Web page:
Butterfly bush Buddleja davidii (above) is a species originating in China, introduced to the British Isles in 1896, but not found outside gardens until 19224. It "discovered" a vacant niche, as a shrub capable of living on brickwork and rubble and in brownfield sites.
It is considered a problem invasive species by ecologists, but is so firmly established that it's inconceivable that it could be eradicated, so there is no real reason not to allow it to appear in your garden.
Not only is it eponomously popular as a nectar plant for butterflies and moths, it supported 19 species of moth caterpillars, more than any other plant in Jennifer Owen's garden5.
We have two web pages about native versus non-native planting. “Gardens: native and non-native species” covers the science, and “Should you only grow native plants?” covers the practical aspects, so detailed arguments need not be repeated here. The first evidence that non-native plants can be beneficial was the simple fact that Jennifer Owen’s garden, containing a typical mix of native (38%) and non-native species (62%) was bursting with wildlife5. Owen’s work prompted the Sheffield University Biodiversity in Urban Gardens in Sheffield (BUGS) project, which remains globally unsurpassed as a thorough examination of garden biodiversity. This careful study failed to find any link between the variety and abundance of native plants in individual gardens and that of the animal species in the same gardens.
The WLGF was involved in designing the Royal Horticultural Society’s Plants for Bugs (P4B) project. This was the first experimental study of garden biodiversity, aimed at assessing the value of non-native plants compared with natives. Five scientific papers have come from the study so far and the results are clear:
• For pollinators, planting a mix of flowers from a variety of origins was best, and
the more flowers the better – making some cultivars better than the original
• species from the northern hemisphere, closely related to our own flora, were
nearly as good as native species for herbivores, and for detritus-eaters, origin
• Long-established non-native plants had more insects associated than new
• Some insect species (9-32%) were only found on non-native plants, which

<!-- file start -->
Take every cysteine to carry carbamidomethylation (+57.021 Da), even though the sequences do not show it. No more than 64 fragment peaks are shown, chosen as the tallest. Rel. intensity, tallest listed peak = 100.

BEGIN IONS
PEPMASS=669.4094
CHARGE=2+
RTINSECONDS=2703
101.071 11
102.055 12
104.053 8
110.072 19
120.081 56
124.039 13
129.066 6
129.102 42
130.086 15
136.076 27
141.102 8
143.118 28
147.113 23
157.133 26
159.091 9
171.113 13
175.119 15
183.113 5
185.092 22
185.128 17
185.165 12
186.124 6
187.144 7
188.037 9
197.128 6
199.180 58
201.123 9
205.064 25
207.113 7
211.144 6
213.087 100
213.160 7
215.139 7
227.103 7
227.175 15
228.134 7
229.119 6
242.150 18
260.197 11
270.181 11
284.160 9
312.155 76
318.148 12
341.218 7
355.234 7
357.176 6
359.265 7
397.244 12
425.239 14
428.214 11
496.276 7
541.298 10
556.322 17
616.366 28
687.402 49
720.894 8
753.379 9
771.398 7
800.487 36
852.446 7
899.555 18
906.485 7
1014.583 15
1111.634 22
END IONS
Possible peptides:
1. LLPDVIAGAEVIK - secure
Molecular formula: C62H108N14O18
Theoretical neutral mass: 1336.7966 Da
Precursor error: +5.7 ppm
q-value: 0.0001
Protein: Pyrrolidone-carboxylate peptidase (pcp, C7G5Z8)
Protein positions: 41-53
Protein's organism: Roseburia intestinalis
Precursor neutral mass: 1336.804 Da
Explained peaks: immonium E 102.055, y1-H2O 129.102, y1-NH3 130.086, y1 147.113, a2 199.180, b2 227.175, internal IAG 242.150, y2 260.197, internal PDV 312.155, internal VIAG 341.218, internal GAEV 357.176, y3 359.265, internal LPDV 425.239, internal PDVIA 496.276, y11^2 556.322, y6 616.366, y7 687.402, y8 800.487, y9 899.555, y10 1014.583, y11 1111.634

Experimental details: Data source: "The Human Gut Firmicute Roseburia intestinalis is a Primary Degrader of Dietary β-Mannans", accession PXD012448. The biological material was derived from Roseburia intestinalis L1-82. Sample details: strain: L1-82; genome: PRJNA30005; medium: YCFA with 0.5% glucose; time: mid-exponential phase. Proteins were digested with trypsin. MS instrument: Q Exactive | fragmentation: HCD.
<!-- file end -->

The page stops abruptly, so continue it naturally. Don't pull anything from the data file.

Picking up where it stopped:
represent a new resource for some otherwise rare native insects9
• Exotic species from the southern hemisphere prolonged flower resources for
pollinators into late summer and supported more ground-dwelling invertebrates
• Most importantly the studies showed the denser the vegetation, the better for
most invertebrates – regardless of where the plants came from7
Although you may choose to plant only native species in your “wildlife garden” you really don’t need to. Typical gardens planted for pleasure using non-natives are excellent. There are lots of myths perpetuated in wildlife gardening books, so it has been good to dispose of that one.
1. Some species such as the tree bumblebee are known to have arrived recently under their own steam, so are “new natives” It is likely that many other plant and animal species also arrived in the last seven thousand years without human help, but we can’t know for certain.
2. Nottridge, R. 2009 Wildlife Gardening The Crowood Press
3. Kirk, W.D.F and Howes, F.N. (2012) Plants for Bees. A Guide to the Plants that Benefit the Bees of the British Isles. International Bees Research Association
4. Stace, C.A. and Crawley, M.J (2015) Alien Plants. New Naturalist Library Collins.
5. Owen, J. 1991. The Ecology of a Garden, the first fifteen years. Cambridge University Press.
6. Salisbury, A., Armitage, J., Bostock, H., Perry, J., Tatchell, M., Thompson, K. (2015). Enhancing gardens as habitats for flower-visiting aerial insects (pollinators): should we plant native or exotic species? Journal of Applied Ecology 52:1156-1164.
7. Salisbury, A., Al-Beidh, S., Armitage, J., Bird, S. , Bostock, H., Platoni, A., Tatchell, M, Thompson, K. and Perry, J. (2017). Enhancing gardens as habitats for plant-associated invertebrates: should we plant native or exotic species? Biodiversity and Conservation
8. Salisbury, A., Al-Beidh, S., Armitage, J., Bird, S., Bostock, H., Platoni, A., Tatchell, M., Thompson, K. and Perry, J. (2019). Enhancing gardens as habitats for soil surface-active invertebrates: should we plant native or exotic species? Biodiversity and Conservation 29,129–151
9. Padovani, RJ, Salisbury, A, Bostock, H, Roy, DB, Thomas, CD. (2020) Introduced plants as novel Anthropocene habitats for insects. Glob Change Biol; 26:971– 988. https://doi.org/10.1111/gcb.14915
Page written by Steve Head: Reviewed by Ken Thompson.